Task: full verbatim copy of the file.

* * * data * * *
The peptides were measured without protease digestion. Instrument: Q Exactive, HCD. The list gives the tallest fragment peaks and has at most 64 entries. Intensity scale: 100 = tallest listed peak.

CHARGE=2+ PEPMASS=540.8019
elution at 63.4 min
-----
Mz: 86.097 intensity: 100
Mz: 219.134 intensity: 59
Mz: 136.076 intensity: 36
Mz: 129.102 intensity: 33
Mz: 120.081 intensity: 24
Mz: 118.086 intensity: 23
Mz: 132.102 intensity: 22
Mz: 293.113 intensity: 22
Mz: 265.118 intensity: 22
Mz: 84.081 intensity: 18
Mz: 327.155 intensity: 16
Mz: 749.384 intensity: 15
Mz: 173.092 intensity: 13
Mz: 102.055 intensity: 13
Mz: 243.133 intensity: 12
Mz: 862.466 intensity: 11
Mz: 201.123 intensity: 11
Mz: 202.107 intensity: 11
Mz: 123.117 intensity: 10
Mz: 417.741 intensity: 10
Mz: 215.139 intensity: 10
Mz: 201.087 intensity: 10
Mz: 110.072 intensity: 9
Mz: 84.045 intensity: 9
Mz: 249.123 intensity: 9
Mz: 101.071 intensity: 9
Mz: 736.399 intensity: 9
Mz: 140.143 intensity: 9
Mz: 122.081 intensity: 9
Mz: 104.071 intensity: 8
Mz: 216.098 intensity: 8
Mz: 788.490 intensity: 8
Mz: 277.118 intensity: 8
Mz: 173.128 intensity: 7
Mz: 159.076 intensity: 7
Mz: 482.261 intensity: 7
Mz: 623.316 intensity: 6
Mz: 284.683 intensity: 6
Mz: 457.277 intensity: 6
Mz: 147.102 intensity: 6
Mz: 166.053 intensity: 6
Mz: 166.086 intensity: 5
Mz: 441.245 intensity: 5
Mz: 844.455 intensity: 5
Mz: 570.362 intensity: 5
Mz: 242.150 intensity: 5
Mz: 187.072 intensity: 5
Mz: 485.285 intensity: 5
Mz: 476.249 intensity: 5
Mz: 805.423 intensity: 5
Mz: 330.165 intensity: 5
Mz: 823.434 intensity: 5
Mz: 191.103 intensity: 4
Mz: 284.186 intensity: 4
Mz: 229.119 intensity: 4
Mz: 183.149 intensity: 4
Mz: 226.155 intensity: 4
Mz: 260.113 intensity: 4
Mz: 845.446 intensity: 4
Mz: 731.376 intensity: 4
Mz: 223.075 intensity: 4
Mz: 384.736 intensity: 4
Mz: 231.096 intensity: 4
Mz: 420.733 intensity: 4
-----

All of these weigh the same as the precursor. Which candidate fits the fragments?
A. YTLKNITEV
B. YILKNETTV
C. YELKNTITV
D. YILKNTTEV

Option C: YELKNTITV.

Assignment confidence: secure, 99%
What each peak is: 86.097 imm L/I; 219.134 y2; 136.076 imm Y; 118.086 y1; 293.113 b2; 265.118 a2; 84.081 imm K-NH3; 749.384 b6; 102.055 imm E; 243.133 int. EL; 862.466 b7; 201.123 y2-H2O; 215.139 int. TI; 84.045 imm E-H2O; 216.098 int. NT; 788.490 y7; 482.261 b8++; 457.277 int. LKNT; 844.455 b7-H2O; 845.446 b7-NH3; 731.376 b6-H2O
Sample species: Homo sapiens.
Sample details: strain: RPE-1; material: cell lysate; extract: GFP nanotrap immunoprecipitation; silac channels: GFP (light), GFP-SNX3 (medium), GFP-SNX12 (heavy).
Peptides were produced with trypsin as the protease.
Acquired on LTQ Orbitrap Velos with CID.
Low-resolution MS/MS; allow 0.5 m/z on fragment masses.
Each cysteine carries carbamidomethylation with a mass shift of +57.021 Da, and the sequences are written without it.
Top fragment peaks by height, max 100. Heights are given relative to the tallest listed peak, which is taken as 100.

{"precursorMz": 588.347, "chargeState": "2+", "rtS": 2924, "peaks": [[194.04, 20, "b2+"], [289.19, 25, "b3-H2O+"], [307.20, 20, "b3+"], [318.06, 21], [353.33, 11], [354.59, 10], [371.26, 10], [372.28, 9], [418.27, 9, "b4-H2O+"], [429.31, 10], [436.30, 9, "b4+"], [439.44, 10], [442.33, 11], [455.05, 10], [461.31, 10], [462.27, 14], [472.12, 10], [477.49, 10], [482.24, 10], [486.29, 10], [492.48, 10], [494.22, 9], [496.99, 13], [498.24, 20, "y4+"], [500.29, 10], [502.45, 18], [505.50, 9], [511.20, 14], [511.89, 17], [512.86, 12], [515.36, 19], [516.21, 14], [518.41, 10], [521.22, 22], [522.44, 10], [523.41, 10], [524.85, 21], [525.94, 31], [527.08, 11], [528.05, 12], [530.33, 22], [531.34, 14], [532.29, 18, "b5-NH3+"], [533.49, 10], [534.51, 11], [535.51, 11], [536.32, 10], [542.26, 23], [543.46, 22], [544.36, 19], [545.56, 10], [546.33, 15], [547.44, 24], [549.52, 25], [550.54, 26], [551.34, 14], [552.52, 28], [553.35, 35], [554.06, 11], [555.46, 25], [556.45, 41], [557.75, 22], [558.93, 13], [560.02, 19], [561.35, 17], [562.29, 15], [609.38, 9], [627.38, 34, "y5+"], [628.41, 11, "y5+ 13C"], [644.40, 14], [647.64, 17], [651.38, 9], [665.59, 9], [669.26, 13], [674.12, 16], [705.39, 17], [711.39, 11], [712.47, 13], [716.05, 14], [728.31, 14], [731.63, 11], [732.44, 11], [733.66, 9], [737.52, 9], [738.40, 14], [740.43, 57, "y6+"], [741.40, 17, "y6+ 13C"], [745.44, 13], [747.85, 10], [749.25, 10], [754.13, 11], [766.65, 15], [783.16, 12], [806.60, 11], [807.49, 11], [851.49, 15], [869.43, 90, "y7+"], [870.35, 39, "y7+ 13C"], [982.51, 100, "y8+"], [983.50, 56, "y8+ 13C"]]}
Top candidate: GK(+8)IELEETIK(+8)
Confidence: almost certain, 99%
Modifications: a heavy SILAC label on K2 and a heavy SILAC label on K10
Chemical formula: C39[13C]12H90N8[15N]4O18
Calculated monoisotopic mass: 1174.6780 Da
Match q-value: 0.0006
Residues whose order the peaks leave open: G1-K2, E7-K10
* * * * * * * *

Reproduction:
The peptides were measured without protease digestion. Instrument: Q Exactive, HCD. The list gives the tallest fragment peaks and has at most 64 entries. Intensity scale: 100 = tallest listed peak.

CHARGE=2+ PEPMASS=540.8019
elution at 63.4 min
-----
Mz: 86.097 intensity: 100
Mz: 219.134 intensity: 59
Mz: 136.076 intensity: 36
Mz: 129.102 intensity: 33
Mz: 120.081 intensity: 24
Mz: 118.086 intensity: 23
Mz: 132.102 intensity: 22
Mz: 293.113 intensity: 22
Mz: 265.118 intensity: 22
Mz: 84.081 intensity: 18
Mz: 327.155 intensity: 16
Mz: 749.384 intensity: 15
Mz: 173.092 intensity: 13
Mz: 102.055 intensity: 13
Mz: 243.133 intensity: 12
Mz: 862.466 intensity: 11
Mz: 201.123 intensity: 11
Mz: 202.107 intensity: 11
Mz: 123.117 intensity: 10
Mz: 417.741 intensity: 10
Mz: 215.139 intensity: 10
Mz: 201.087 intensity: 10
Mz: 110.072 intensity: 9
Mz: 84.045 intensity: 9
Mz: 249.123 intensity: 9
Mz: 101.071 intensity: 9
Mz: 736.399 intensity: 9
Mz: 140.143 intensity: 9
Mz: 122.081 intensity: 9
Mz: 104.071 intensity: 8
Mz: 216.098 intensity: 8
Mz: 788.490 intensity: 8
Mz: 277.118 intensity: 8
Mz: 173.128 intensity: 7
Mz: 159.076 intensity: 7
Mz: 482.261 intensity: 7
Mz: 623.316 intensity: 6
Mz: 284.683 intensity: 6
Mz: 457.277 intensity: 6
Mz: 147.102 intensity: 6
Mz: 166.053 intensity: 6
Mz: 166.086 intensity: 5
Mz: 441.245 intensity: 5
Mz: 844.455 intensity: 5
Mz: 570.362 intensity: 5
Mz: 242.150 intensity: 5
Mz: 187.072 intensity: 5
Mz: 485.285 intensity: 5
Mz: 476.249 intensity: 5
Mz: 805.423 intensity: 5
Mz: 330.165 intensity: 5
Mz: 823.434 intensity: 5
Mz: 191.103 intensity: 4
Mz: 284.186 intensity: 4
Mz: 229.119 intensity: 4
Mz: 183.149 intensity: 4
Mz: 226.155 intensity: 4
Mz: 260.113 intensity: 4
Mz: 845.446 intensity: 4
Mz: 731.376 intensity: 4
Mz: 223.075 intensity: 4
Mz: 384.736 intensity: 4
Mz: 231.096 intensity: 4
Mz: 420.733 intensity: 4
-----

All of these weigh the same as the precursor. Which candidate fits the fragments?
A. YTLKNITEV
B. YILKNETTV
C. YELKNTITV
D. YILKNTTEV

Option C: YELKNTITV.

Assignment confidence: secure, 99%
What each peak is: 86.097 imm L/I; 219.134 y2; 136.076 imm Y; 118.086 y1; 293.113 b2; 265.118 a2; 84.081 imm K-NH3; 749.384 b6; 102.055 imm E; 243.133 int. EL; 862.466 b7; 201.123 y2-H2O; 215.139 int. TI; 84.045 imm E-H2O; 216.098 int. NT; 788.490 y7; 482.261 b8++; 457.277 int. LKNT; 844.455 b7-H2O; 845.446 b7-NH3; 731.376 b6-H2O
Sample species: Homo sapiens.
Sample details: strain: RPE-1; material: cell lysate; extract: GFP nanotrap immunoprecipitation; silac channels: GFP (light), GFP-SNX3 (medium), GFP-SNX12 (heavy).
Peptides were produced with trypsin as the protease.
Acquired on LTQ Orbitrap Velos with CID.
Low-resolution MS/MS; allow 0.5 m/z on fragment masses.
Each cysteine carries carbamidomethylation with a mass shift of +57.021 Da, and the sequences are written without it.
Top fragment peaks by height, max 100. Heights are given relative to the tallest listed peak, which is taken as 100.

{"precursorMz": 588.347, "chargeState": "2+", "rtS": 2924, "peaks": [[194.04, 20, "b2+"], [289.19, 25, "b3-H2O+"], [307.20, 20, "b3+"], [318.06, 21], [353.33, 11], [354.59, 10], [371.26, 10], [372.28, 9], [418.27, 9, "b4-H2O+"], [429.31, 10], [436.30, 9, "b4+"], [439.44, 10], [442.33, 11], [455.05, 10], [461.31, 10], [462.27, 14], [472.12, 10], [477.49, 10], [482.24, 10], [486.29, 10], [492.48, 10], [494.22, 9], [496.99, 13], [498.24, 20, "y4+"], [500.29, 10], [502.45, 18], [505.50, 9], [511.20, 14], [511.89, 17], [512.86, 12], [515.36, 19], [516.21, 14], [518.41, 10], [521.22, 22], [522.44, 10], [523.41, 10], [524.85, 21], [525.94, 31], [527.08, 11], [528.05, 12], [530.33, 22], [531.34, 14], [532.29, 18, "b5-NH3+"], [533.49, 10], [534.51, 11], [535.51, 11], [536.32, 10], [542.26, 23], [543.46, 22], [544.36, 19], [545.56, 10], [546.33, 15], [547.44, 24], [549.52, 25], [550.54, 26], [551.34, 14], [552.52, 28], [553.35, 35], [554.06, 11], [555.46, 25], [556.45, 41], [557.75, 22], [558.93, 13], [560.02, 19], [561.35, 17], [562.29, 15], [609.38, 9], [627.38, 34, "y5+"], [628.41, 11, "y5+ 13C"], [644.40, 14], [647.64, 17], [651.38, 9], [665.59, 9], [669.26, 13], [674.12, 16], [705.39, 17], [711.39, 11], [712.47, 13], [716.05, 14], [728.31, 14], [731.63, 11], [732.44, 11], [733.66, 9], [737.52, 9], [738.40, 14], [740.43, 57, "y6+"], [741.40, 17, "y6+ 13C"], [745.44, 13], [747.85, 10], [749.25, 10], [754.13, 11], [766.65, 15], [783.16, 12], [806.60, 11], [807.49, 11], [851.49, 15], [869.43, 90, "y7+"], [870.35, 39, "y7+ 13C"], [982.51, 100, "y8+"], [983.50, 56, "y8+ 13C"]]}
Top candidate: GK(+8)IELEETIK(+8)
Confidence: almost certain, 99%
Modifications: a heavy SILAC label on K2 and a heavy SILAC label on K10
Chemical formula: C39[13C]12H90N8[15N]4O18
Calculated monoisotopic mass: 1174.6780 Da
Match q-value: 0.0006
Residues whose order the peaks leave open: G1-K2, E7-K10